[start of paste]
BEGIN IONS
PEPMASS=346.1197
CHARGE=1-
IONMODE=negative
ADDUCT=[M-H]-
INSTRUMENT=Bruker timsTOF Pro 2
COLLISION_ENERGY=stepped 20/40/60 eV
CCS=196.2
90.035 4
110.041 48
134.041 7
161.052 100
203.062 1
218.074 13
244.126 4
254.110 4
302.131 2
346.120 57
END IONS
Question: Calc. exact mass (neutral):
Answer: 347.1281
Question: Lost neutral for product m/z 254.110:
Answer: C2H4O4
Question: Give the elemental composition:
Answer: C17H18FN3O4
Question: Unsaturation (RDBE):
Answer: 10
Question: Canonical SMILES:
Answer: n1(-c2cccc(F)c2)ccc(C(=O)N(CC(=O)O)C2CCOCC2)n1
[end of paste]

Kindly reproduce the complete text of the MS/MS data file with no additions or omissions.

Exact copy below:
BEGIN IONS
PEPMASS=346.1197
CHARGE=1-
IONMODE=negative
ADDUCT=[M-H]-
INSTRUMENT=Bruker timsTOF Pro 2
COLLISION_ENERGY=stepped 20/40/60 eV
CCS=196.2
90.035 4
110.041 48
134.041 7
161.052 100
203.062 1
218.074 13
244.126 4
254.110 4
302.131 2
346.120 57
END IONS
Question: Calc. exact mass (neutral):
Answer: 347.1281
Question: Lost neutral for product m/z 254.110:
Answer: C2H4O4
Question: Give the elemental composition:
Answer: C17H18FN3O4
Question: Unsaturation (RDBE):
Answer: 10
Question: Canonical SMILES:
Answer: n1(-c2cccc(F)c2)ccc(C(=O)N(CC(=O)O)C2CCOCC2)n1